Temple Run 2

Temple Run 2, the highly anticipated sequel to one of the biggest games ever, is now available in Google Play. It has all the twists and turns (and monkeys) of the original, but it's been completely redone with great new graphics, new environments, and even bigger monkeys! It's free to download (of course you can spend money via in-app purchases if that's your thing) and you can grab it at the link to the left.

I've not sat down and really played it yet, so holler if there's something we should take a look at. Of course, we'll spend some quality time sliding and jumping, then give this one a proper look. Hit the break for the official trailer.

 

Reader comments

Temple Run 2 for Android now available in Google Play

27 Comments

it certainly feels like a direct port from the iOS version:
- Back button won't work, so everything's on screen (like in iOS).
- You can change the graphics settings, so i'm not sure if this option is present in iOS, but it certainly is for Android.

Overall, it's a pretty solid release. :)

yup. I just tried the iOS version on a 4th gen iPod touch, you can't change the settings and it was on low - medium settings (no shadows). it was pretty laggy.

So yeah, only the android version has graphics settings that can be changed. :)

I've been playing it on the iPad for the last week. It really is a great game and huge improvement over the original. The graphics are amazing. Can't wait to get it on my Android devices now.

YAY! Why am I so excited about this?!

BTW, if you can't find it by searching in google play, then go on your phone and type into google "temple run 2 android", it will come up. Or use chrome to open the page that has this link on your mobile browser (since I'm assuming anyone worth 1/4 their salt uses Chrome)

1 - Just go to your PC
2 - Google Temple Run 2
3 - click the link to the Play store
4 - Send it to your device.

/profit

My two Cents:

The Good:

1. As others have said, Its a huge graphical improvement and it runs like butter on my Galaxy Note 2.

2. More Game play options

3. I like the Game music. Once again, its very catchy...

THE BAD:

1. The Back button does not work. SO the only way to exit the game is by pushing the home button!!! Luckily, Since my device runs 4.1, I can close it out by swiping it.

2. The controls are not as easy to use as the first game. I am not liking the accelerometer controls in particular. I have to rotate my device almost to the point where seeing the screen in a bit difficult just to keep from falling.

Overall, nice visuals, but they need to fix the controls and the back button.

You do realize that having a back button (other than for aesthetics, and some user's comfort) on a well written application means nothing, right? When you press the home button in the middle of the game, it's immediately cached as a recently used app, and becomes totally inactive. It's not running anything in the background, no services, no nothing. By the time you open up a browser, or do something else memory intensive, it's completely gone and forgotten from you RAM. All that happens when use the multitasking menu to swipe it closed, is something else just takes it's place. So if you actually did want to open Temple Run back up, and resume mid game, there would be no chance of that happening.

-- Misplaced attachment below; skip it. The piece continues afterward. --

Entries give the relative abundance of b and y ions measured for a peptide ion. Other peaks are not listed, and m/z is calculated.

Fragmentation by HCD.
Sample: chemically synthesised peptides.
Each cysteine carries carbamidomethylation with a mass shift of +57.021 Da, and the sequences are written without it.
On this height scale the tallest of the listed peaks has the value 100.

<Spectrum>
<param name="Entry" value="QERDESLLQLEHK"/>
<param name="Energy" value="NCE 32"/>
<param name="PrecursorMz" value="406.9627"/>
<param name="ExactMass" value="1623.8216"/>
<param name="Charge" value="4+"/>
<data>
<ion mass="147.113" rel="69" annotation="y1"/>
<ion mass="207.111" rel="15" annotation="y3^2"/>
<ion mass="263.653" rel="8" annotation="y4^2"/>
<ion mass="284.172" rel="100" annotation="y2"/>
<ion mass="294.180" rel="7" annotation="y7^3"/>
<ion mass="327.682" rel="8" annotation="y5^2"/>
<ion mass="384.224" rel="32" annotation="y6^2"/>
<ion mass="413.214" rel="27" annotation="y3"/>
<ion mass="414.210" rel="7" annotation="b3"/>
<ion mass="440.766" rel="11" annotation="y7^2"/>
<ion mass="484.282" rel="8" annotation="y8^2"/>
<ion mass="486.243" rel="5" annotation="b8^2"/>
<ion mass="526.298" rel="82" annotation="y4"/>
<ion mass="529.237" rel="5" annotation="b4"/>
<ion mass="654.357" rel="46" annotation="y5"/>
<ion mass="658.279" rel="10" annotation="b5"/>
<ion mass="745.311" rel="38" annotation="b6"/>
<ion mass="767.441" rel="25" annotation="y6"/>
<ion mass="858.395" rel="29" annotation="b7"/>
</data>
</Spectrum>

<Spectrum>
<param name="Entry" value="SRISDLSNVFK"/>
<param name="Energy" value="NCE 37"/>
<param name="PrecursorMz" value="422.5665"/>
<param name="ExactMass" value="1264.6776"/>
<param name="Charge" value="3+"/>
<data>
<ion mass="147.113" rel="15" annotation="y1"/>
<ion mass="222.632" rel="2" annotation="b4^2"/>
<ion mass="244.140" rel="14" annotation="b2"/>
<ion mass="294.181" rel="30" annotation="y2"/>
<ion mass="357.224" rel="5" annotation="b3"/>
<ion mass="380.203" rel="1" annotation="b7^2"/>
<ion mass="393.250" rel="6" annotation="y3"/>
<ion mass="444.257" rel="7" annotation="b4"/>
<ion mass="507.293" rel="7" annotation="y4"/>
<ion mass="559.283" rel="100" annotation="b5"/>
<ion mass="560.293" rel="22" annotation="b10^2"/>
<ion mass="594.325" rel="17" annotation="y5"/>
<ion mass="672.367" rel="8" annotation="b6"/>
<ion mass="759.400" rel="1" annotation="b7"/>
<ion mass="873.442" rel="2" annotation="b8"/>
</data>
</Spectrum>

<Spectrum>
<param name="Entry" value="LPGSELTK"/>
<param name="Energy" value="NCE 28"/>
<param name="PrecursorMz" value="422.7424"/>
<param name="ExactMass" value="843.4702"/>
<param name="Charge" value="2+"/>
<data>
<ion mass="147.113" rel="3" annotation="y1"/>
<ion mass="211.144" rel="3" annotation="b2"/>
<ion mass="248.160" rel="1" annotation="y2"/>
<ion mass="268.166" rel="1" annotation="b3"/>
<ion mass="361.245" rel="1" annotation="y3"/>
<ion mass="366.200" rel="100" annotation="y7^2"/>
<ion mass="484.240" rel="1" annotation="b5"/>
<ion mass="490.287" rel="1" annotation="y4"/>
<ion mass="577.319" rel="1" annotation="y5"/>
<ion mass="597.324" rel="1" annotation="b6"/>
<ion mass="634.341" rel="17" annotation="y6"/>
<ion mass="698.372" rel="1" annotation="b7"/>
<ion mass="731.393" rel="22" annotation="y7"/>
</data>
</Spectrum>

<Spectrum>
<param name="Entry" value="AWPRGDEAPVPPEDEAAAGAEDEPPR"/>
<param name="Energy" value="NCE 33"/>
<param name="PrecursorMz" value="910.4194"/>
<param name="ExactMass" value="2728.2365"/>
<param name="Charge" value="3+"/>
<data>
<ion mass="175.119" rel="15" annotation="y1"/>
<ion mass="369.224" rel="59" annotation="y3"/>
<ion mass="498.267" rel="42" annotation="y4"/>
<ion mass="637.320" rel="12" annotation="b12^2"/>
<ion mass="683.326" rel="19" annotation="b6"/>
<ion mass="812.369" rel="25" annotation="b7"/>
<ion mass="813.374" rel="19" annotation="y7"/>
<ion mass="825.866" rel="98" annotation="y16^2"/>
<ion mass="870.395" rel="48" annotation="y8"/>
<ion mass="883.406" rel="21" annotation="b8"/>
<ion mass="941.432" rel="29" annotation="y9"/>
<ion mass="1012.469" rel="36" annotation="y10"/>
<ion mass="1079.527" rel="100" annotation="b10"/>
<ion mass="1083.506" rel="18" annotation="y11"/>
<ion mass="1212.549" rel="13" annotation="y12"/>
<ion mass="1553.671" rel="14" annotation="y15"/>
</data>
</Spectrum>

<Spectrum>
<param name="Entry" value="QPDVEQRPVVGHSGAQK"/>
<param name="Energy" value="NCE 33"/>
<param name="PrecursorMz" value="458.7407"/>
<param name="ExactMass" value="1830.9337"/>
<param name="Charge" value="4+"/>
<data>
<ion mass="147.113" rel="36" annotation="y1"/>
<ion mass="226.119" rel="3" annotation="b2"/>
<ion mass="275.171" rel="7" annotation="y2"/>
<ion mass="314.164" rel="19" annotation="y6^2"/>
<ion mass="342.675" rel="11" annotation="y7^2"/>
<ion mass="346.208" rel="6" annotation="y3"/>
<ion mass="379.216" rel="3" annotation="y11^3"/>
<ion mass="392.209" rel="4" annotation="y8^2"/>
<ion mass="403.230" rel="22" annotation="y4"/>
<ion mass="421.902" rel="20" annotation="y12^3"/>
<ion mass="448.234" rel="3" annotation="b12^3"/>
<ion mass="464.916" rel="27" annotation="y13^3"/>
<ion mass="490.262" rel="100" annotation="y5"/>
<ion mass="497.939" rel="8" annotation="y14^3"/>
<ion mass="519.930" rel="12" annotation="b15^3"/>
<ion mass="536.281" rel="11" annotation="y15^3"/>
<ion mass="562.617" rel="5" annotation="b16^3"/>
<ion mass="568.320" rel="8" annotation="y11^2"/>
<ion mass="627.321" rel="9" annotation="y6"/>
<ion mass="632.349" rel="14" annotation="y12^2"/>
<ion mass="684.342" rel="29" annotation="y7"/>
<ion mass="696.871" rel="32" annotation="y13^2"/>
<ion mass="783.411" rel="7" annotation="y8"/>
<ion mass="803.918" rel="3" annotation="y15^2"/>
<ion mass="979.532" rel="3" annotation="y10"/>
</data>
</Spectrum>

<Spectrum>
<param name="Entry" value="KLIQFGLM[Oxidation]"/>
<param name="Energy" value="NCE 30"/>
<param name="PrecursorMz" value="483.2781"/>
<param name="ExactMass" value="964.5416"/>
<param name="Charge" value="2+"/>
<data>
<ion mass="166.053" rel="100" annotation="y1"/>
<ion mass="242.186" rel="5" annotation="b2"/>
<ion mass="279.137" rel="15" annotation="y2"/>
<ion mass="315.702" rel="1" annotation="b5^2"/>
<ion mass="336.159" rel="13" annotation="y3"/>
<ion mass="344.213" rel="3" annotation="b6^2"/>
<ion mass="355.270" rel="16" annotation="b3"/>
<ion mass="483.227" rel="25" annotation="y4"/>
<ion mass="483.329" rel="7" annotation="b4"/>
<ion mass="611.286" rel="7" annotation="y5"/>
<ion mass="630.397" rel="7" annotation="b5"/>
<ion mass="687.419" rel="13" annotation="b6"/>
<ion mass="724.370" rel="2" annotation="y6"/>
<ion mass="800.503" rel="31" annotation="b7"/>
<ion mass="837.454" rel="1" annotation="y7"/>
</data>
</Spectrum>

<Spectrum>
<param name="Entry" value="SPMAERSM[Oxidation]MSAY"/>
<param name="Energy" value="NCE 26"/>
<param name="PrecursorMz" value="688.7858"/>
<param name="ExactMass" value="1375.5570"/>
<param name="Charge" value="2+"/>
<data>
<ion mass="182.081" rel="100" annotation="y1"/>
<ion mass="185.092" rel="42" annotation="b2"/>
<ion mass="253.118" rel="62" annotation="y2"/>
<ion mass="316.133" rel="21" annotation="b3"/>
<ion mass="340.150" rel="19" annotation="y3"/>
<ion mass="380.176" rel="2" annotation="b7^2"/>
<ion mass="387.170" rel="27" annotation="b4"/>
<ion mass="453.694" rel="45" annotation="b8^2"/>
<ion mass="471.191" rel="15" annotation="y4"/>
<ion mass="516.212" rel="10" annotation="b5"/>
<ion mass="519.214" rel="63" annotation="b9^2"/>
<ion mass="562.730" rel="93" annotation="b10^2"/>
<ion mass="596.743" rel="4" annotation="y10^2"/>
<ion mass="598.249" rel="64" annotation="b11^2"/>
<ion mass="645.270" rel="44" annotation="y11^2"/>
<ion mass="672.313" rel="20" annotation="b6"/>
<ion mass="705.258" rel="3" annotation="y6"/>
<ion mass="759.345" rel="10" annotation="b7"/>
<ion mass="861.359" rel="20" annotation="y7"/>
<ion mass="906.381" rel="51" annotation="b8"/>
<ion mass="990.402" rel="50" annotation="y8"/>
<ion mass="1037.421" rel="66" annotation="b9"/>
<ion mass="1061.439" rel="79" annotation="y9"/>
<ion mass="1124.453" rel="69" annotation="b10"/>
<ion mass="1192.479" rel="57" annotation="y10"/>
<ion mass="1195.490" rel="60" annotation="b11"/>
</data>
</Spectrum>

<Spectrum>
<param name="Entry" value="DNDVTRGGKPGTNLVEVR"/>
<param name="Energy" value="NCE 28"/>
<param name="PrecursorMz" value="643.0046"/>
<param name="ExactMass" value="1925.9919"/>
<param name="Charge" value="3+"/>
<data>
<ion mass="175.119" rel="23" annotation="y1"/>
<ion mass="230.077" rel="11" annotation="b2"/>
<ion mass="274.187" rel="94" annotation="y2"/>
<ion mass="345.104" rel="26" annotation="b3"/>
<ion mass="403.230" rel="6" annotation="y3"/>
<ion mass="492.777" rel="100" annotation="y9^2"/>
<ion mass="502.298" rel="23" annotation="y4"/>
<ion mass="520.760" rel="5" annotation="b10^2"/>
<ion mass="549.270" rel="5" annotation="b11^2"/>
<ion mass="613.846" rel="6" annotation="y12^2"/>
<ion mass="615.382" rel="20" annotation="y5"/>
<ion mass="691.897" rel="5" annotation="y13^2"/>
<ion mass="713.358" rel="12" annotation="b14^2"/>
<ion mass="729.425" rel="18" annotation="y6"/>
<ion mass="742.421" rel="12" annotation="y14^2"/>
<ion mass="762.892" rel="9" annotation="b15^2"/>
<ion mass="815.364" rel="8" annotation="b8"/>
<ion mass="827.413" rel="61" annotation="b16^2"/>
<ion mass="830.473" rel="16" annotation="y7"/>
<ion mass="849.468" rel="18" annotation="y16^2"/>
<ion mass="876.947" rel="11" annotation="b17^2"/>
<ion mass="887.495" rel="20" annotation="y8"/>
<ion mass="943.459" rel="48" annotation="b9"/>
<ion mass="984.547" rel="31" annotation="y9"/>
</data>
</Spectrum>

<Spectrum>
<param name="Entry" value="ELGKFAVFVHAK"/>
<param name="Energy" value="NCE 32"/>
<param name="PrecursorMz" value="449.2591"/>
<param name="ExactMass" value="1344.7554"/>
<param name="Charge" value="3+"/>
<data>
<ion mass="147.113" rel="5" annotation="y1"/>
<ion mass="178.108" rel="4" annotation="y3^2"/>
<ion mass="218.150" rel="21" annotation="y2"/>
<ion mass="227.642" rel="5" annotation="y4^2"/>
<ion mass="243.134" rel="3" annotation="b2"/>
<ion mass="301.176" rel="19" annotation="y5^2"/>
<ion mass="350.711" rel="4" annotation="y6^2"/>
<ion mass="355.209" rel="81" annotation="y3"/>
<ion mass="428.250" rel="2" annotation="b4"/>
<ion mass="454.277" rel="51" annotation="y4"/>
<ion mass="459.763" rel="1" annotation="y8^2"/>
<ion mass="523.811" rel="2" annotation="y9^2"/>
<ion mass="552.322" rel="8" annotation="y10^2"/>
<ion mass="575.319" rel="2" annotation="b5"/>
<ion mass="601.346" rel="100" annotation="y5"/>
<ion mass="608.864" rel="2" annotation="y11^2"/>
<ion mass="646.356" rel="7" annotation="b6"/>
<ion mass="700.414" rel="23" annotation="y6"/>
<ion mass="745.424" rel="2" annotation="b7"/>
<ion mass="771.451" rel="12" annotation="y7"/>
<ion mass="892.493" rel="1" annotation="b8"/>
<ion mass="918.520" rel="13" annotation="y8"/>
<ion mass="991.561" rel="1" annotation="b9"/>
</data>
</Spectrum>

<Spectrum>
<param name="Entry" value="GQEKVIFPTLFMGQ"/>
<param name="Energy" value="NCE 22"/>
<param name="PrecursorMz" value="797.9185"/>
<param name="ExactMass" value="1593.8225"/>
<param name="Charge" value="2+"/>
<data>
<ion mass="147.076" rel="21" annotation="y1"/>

Guess what happens when you press your back button, and choose "yes, I want to exit" out of Temple Run? Exactly what would happen when you press the home button. So you're going a step further than the back button would even go for you. ;-)

This is actually NOT the case for all devices.

It all really depends on how the application was written to behave and the amount of free RAM available. Granted that the app isn't written to go inactive when the home button is pressed, the app will not reset itself as long as there's RAM to spare.

That's my point though. The device will handle it itself. It's intelligent enough to push it to the side.
Also, he did mention that he had the Note 2.
Any modern device will do what I said (1GB+ RAM), and if they don't have enough memory, it will push it aside when the user back to their launcher.

That's also why I specifically said that this is the case on well written applications. I watched how Temple Run 2 behaved when closing before making this comment. On the GN, after pressing home to exit, it cached in the background (like 150MBs)--and I mean inactive background process, not running background process--and when I started using Chrome, it went away.

An application should always behave like this, unless it has a very specific and constant use. Basically all I meant though, is that Android and Temple Run 2 are designed intelligently enough for a back button not to matter. No matter what, it won't be active once you close it--with home, or back button.

It's a little unresponsive on Nexus 7 when swiping and sometimes I fall down because of that.Nice graphics though.